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REI Announces Local Grant Recipients

Andy Thompson

@richmondoutside
July 14, 2016 10:11am

Each year, local non-profit organizations throughout the United States that steward, conserve, or increase access to popular outdoor spaces are nominated by each REI market to apply for REI Grant funding. Grant funding is then used to improve the places where REI members and customers play and want to play.

This year’s recipients of grant funding in the Richmond area have been finalized, with each organization set to take on projects that will enhance outdoor recreation in a variety of locations. Recipients include RVA MORE, JROC, Groundwork RVA, and the Ashland Main Street Association.

Volunteers from RVA MORE work on the Northbank Trail in 2014. Credit: RVA MORE

Volunteers from RVA MORE work on the Northbank Trail in 2014. Credit: RVA MORE

From 2010 through 2016, REI has granted $141,000 to local non-profits that help make the Richmond Region a more sustainable and accessible destination for outdoor recreation. Past grant funding has gone toward supporting the JRA’s River Rats program, heavy trail machinery for RVA MORE, building a rain shelter on the Virginia Capital Trail, and many other worthwhile projects.

If you know of a non-profit organization working to steward, conserve, or increase access to our local outdoor spaces in the Richmond region, we’d love to hear from you! Contact Max Posner, Outdoor Programs and Outreach Market Coordinator atmposner@rei.com

2016 REI Richmond Grant Recipients

RVA MORE $9,000

RVA MORE is a non-profit organization with a commitment to environmentally sound and socially responsible mountain biking, facilitating recreational trail cycling, educating about the sport of mountain biking, maintaining and building local trails, and advocating for increased multi-user trail access in the Richmond region.

RVA MORE will use grant funding to improve the Ancarrow’s Landing trail, which is a popular trail along the James River east of I-95.  This trail provides novice riders an important stepping stone towards successfully navigating more difficult and technical trails. RVA MORE intends to elevate the trail tread in the wettest sections of the trail so it can be used sooner after rain.  This entails purchasing, transporting and spreading 60 tons of a stone base layer and 60 tons of clay top coat along portions of the trail.

RVA MORE will also purchase and install a bicycle repair stand to be placed near popular biking trails in Pocahontas State Park.

James River Outdoor Coalition $6,000

The James River Outdoor Coalition (JROC) is a non-profit that works to complete user-driven improvements in and around the James River Park System, and to educate and advise on park issues.

JROC will use grant funding to improve access to the top rope anchors at the Belle Isle Quarry climbing area. This will include removing aging infrastructure, and renovating the access point so it is safer and more amenable to the climbing community.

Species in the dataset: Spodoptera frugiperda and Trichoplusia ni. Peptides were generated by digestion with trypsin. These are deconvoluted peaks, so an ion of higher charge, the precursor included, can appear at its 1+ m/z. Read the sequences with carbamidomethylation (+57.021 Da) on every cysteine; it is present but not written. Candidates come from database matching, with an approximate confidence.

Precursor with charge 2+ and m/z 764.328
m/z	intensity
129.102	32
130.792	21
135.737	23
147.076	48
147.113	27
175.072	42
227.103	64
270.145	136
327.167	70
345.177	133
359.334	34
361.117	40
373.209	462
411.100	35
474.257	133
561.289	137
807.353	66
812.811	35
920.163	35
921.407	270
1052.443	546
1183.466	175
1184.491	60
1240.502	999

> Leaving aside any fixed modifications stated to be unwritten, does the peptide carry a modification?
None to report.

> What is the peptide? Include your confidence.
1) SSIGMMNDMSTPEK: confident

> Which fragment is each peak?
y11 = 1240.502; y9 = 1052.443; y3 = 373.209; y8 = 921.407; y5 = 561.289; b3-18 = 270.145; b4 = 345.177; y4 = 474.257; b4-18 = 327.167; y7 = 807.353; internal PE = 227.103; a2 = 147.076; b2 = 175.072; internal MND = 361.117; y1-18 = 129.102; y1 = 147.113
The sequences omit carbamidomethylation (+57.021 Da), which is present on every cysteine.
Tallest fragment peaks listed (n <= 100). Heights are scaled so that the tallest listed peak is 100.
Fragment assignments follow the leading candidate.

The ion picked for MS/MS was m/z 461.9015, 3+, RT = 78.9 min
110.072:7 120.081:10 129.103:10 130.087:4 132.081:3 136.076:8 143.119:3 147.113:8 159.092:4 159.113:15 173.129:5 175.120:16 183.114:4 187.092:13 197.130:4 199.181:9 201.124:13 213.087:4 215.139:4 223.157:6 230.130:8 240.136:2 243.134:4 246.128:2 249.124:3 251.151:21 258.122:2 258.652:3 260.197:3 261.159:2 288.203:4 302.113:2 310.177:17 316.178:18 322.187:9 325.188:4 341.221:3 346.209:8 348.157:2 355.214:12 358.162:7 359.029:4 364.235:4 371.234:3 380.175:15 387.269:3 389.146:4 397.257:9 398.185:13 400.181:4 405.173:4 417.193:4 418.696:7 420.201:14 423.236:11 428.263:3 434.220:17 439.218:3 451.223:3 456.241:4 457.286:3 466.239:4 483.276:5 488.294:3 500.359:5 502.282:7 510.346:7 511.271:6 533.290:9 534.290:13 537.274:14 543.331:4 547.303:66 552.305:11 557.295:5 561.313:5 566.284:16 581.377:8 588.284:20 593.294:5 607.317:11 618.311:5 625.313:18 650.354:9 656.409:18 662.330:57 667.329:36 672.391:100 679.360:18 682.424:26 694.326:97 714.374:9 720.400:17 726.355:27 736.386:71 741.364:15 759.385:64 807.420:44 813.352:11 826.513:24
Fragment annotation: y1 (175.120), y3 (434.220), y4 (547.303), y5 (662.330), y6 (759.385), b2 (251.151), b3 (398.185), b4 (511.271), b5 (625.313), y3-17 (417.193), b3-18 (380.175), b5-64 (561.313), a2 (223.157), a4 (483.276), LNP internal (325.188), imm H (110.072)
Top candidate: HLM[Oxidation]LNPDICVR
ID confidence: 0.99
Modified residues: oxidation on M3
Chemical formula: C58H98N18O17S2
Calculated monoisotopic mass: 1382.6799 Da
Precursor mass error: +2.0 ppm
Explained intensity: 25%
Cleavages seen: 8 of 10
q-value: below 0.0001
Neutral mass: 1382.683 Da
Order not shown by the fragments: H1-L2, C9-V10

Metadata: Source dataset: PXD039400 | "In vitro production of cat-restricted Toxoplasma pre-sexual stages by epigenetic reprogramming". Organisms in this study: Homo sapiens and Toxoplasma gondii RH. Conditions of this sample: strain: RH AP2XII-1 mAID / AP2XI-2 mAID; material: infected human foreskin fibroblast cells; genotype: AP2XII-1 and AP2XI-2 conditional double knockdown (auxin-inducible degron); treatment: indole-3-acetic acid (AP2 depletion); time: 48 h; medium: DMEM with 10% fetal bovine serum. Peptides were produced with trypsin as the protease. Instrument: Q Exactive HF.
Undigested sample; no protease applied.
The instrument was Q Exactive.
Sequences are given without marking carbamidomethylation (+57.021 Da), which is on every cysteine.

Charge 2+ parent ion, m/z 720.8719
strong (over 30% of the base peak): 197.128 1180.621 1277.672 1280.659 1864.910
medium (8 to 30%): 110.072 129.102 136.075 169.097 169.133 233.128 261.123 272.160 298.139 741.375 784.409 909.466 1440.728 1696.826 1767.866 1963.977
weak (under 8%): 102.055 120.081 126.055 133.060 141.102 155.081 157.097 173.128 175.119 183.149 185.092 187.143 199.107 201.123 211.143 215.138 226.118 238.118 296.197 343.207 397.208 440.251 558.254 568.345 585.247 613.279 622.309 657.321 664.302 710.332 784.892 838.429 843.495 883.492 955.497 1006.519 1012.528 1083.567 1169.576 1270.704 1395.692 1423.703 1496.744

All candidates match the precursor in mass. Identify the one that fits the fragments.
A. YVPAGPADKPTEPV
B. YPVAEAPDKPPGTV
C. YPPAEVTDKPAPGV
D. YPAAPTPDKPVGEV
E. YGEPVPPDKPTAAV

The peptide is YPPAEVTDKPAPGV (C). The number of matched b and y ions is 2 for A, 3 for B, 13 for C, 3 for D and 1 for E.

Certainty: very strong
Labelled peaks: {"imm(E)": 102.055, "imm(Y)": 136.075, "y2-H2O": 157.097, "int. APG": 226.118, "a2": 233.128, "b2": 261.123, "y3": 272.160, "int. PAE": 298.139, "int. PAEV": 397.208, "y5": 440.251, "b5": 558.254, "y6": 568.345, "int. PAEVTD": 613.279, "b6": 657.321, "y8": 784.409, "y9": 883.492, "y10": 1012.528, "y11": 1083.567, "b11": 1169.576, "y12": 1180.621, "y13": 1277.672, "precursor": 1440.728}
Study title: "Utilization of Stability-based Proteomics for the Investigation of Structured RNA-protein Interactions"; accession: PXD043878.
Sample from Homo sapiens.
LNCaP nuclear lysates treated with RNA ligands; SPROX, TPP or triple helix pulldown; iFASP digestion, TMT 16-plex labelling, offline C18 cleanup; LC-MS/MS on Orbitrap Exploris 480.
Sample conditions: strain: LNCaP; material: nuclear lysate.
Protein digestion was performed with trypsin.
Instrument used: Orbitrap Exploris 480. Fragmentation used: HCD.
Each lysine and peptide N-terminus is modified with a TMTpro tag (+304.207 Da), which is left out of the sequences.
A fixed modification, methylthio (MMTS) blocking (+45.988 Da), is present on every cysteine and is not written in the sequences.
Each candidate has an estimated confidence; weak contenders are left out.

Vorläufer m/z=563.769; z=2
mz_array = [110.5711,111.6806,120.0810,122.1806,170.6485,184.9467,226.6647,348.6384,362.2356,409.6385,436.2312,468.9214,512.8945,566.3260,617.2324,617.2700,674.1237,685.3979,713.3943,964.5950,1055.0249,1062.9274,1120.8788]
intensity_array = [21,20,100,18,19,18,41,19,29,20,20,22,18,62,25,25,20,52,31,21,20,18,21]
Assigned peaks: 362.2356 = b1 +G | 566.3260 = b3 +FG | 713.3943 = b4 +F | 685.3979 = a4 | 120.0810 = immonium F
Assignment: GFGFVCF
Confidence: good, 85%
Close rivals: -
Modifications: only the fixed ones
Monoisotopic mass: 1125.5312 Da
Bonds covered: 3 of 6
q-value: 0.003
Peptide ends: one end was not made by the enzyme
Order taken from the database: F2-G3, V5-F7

Ashland Main Street Association $3,000

Ashland Main Street Association’s (AMSA) vision is to make Ashland a “destination location” by offering a diverse mix of businesses, cultural and community attractions, pedestrian-friendly streets, and attractive public spaces.

The AMSA will use grant funding to define and enhance existing trails in DeJarnette Park, create a key trail connection between DeJarnette Park and the Stony Run Trail, and provide trail signage to complement and highlight four new and local bike circulator routes ranging from 2 to 5.3 miles.

Groundwork RVA $2,000

Groundwork RVA is a non-profit organization transforming the physical environment and community spirit within Richmond’s underserved neighborhoods through community gardens, parks, trails, greenways, beautification and education.

Groundwork RVA will use grant funding to improve the Bellemeade Nature Trail, which will provide access to the Goode’s Creek nature area and Bellemeade Recreation Center. The trail loop will better connect youth and residents to these amenities, while providing exercise and recreational benefits to walkers and joggers The trail work will be completed by Groundwork’s Green Workforce, a partnership that prepares high school youth for careers in parks conservation, landscape design and sustainable maintenance, civic leadership, and environmental health.


About Andy Thompson

I was the Outdoors Columnist at the Times-Dispatch from 2007 to 2013, writing twice a week about mountain biking, fishing, hunting, paddling and much more. I live a 1/4 mile from the James River, close enough to see bald eagles soaring over my house on their way to find a meal. Pretty cool, eh?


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